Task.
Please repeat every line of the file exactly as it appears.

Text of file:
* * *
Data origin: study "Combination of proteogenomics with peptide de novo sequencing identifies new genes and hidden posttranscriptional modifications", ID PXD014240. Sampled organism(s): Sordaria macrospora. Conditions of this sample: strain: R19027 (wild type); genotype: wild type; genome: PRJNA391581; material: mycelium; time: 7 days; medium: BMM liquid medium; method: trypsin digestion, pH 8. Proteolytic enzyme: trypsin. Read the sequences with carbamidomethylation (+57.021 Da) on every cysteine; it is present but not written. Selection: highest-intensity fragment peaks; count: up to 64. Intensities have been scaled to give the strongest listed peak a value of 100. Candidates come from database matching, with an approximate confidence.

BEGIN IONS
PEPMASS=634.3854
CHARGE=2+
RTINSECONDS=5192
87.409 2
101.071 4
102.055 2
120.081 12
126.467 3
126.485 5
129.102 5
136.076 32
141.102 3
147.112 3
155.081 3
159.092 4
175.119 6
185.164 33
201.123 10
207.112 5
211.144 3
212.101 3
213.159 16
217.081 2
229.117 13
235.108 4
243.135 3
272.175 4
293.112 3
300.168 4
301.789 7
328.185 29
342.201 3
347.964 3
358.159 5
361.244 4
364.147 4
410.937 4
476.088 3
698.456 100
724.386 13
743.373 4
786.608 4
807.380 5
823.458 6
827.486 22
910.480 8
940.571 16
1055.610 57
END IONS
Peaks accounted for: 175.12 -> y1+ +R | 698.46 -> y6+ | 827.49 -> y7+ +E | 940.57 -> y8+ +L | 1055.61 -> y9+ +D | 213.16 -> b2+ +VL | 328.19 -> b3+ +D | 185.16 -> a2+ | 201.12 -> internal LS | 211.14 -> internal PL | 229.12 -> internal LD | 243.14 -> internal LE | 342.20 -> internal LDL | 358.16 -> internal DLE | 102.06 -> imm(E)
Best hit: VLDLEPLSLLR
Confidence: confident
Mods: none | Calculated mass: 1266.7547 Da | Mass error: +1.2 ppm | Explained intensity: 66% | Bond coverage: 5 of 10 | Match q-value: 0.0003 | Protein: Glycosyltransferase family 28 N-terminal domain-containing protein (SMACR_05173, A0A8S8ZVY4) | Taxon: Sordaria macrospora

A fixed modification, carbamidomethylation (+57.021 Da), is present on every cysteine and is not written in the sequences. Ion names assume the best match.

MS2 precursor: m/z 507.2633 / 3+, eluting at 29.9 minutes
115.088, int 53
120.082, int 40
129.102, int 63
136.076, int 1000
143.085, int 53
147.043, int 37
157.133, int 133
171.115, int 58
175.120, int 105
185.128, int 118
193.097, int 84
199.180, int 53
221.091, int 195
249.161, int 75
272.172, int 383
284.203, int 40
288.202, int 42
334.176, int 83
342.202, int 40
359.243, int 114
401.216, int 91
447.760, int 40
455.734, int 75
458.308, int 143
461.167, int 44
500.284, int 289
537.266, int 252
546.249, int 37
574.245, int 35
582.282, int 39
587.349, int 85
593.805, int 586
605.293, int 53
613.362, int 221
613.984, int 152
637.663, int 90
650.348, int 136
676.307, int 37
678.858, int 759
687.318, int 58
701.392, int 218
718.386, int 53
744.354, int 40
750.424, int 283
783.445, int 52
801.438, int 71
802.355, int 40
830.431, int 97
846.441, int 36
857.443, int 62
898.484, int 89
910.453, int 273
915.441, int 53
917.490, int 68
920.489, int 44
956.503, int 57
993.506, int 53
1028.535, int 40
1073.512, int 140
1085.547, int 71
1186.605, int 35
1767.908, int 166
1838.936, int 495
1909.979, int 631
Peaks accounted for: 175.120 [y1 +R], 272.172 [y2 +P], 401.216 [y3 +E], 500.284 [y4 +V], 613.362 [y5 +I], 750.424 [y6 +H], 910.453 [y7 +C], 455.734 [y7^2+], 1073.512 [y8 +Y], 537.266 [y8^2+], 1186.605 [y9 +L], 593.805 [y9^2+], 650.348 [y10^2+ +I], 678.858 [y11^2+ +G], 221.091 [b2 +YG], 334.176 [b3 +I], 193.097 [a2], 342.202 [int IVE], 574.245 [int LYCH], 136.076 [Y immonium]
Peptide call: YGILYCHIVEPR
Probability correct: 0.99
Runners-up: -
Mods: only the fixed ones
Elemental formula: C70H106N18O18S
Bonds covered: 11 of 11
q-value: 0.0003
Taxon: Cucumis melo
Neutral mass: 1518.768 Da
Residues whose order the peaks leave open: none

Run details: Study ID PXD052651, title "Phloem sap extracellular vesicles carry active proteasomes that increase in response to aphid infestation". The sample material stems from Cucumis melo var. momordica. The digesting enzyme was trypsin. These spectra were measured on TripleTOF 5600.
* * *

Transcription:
Data origin: study "Combination of proteogenomics with peptide de novo sequencing identifies new genes and hidden posttranscriptional modifications", ID PXD014240. Sampled organism(s): Sordaria macrospora. Conditions of this sample: strain: R19027 (wild type); genotype: wild type; genome: PRJNA391581; material: mycelium; time: 7 days; medium: BMM liquid medium; method: trypsin digestion, pH 8. Proteolytic enzyme: trypsin. Read the sequences with carbamidomethylation (+57.021 Da) on every cysteine; it is present but not written. Selection: highest-intensity fragment peaks; count: up to 64. Intensities have been scaled to give the strongest listed peak a value of 100. Candidates come from database matching, with an approximate confidence.

BEGIN IONS
PEPMASS=634.3854
CHARGE=2+
RTINSECONDS=5192
87.409 2
101.071 4
102.055 2
120.081 12
126.467 3
126.485 5
129.102 5
136.076 32
141.102 3
147.112 3
155.081 3
159.092 4
175.119 6
185.164 33
201.123 10
207.112 5
211.144 3
212.101 3
213.159 16
217.081 2
229.117 13
235.108 4
243.135 3
272.175 4
293.112 3
300.168 4
301.789 7
328.185 29
342.201 3
347.964 3
358.159 5
361.244 4
364.147 4
410.937 4
476.088 3
698.456 100
724.386 13
743.373 4
786.608 4
807.380 5
823.458 6
827.486 22
910.480 8
940.571 16
1055.610 57
END IONS
Peaks accounted for: 175.12 -> y1+ +R | 698.46 -> y6+ | 827.49 -> y7+ +E | 940.57 -> y8+ +L | 1055.61 -> y9+ +D | 213.16 -> b2+ +VL | 328.19 -> b3+ +D | 185.16 -> a2+ | 201.12 -> internal LS | 211.14 -> internal PL | 229.12 -> internal LD | 243.14 -> internal LE | 342.20 -> internal LDL | 358.16 -> internal DLE | 102.06 -> imm(E)
Best hit: VLDLEPLSLLR
Confidence: confident
Mods: none | Calculated mass: 1266.7547 Da | Mass error: +1.2 ppm | Explained intensity: 66% | Bond coverage: 5 of 10 | Match q-value: 0.0003 | Protein: Glycosyltransferase family 28 N-terminal domain-containing protein (SMACR_05173, A0A8S8ZVY4) | Taxon: Sordaria macrospora

A fixed modification, carbamidomethylation (+57.021 Da), is present on every cysteine and is not written in the sequences. Ion names assume the best match.

MS2 precursor: m/z 507.2633 / 3+, eluting at 29.9 minutes
115.088, int 53
120.082, int 40
129.102, int 63
136.076, int 1000
143.085, int 53
147.043, int 37
157.133, int 133
171.115, int 58
175.120, int 105
185.128, int 118
193.097, int 84
199.180, int 53
221.091, int 195
249.161, int 75
272.172, int 383
284.203, int 40
288.202, int 42
334.176, int 83
342.202, int 40
359.243, int 114
401.216, int 91
447.760, int 40
455.734, int 75
458.308, int 143
461.167, int 44
500.284, int 289
537.266, int 252
546.249, int 37
574.245, int 35
582.282, int 39
587.349, int 85
593.805, int 586
605.293, int 53
613.362, int 221
613.984, int 152
637.663, int 90
650.348, int 136
676.307, int 37
678.858, int 759
687.318, int 58
701.392, int 218
718.386, int 53
744.354, int 40
750.424, int 283
783.445, int 52
801.438, int 71
802.355, int 40
830.431, int 97
846.441, int 36
857.443, int 62
898.484, int 89
910.453, int 273
915.441, int 53
917.490, int 68
920.489, int 44
956.503, int 57
993.506, int 53
1028.535, int 40
1073.512, int 140
1085.547, int 71
1186.605, int 35
1767.908, int 166
1838.936, int 495
1909.979, int 631
Peaks accounted for: 175.120 [y1 +R], 272.172 [y2 +P], 401.216 [y3 +E], 500.284 [y4 +V], 613.362 [y5 +I], 750.424 [y6 +H], 910.453 [y7 +C], 455.734 [y7^2+], 1073.512 [y8 +Y], 537.266 [y8^2+], 1186.605 [y9 +L], 593.805 [y9^2+], 650.348 [y10^2+ +I], 678.858 [y11^2+ +G], 221.091 [b2 +YG], 334.176 [b3 +I], 193.097 [a2], 342.202 [int IVE], 574.245 [int LYCH], 136.076 [Y immonium]
Peptide call: YGILYCHIVEPR
Probability correct: 0.99
Runners-up: -
Mods: only the fixed ones
Elemental formula: C70H106N18O18S
Bonds covered: 11 of 11
q-value: 0.0003
Taxon: Cucumis melo
Neutral mass: 1518.768 Da
Residues whose order the peaks leave open: none

Run details: Study ID PXD052651, title "Phloem sap extracellular vesicles carry active proteasomes that increase in response to aphid infestation". The sample material stems from Cucumis melo var. momordica. The digesting enzyme was trypsin. These spectra were measured on TripleTOF 5600.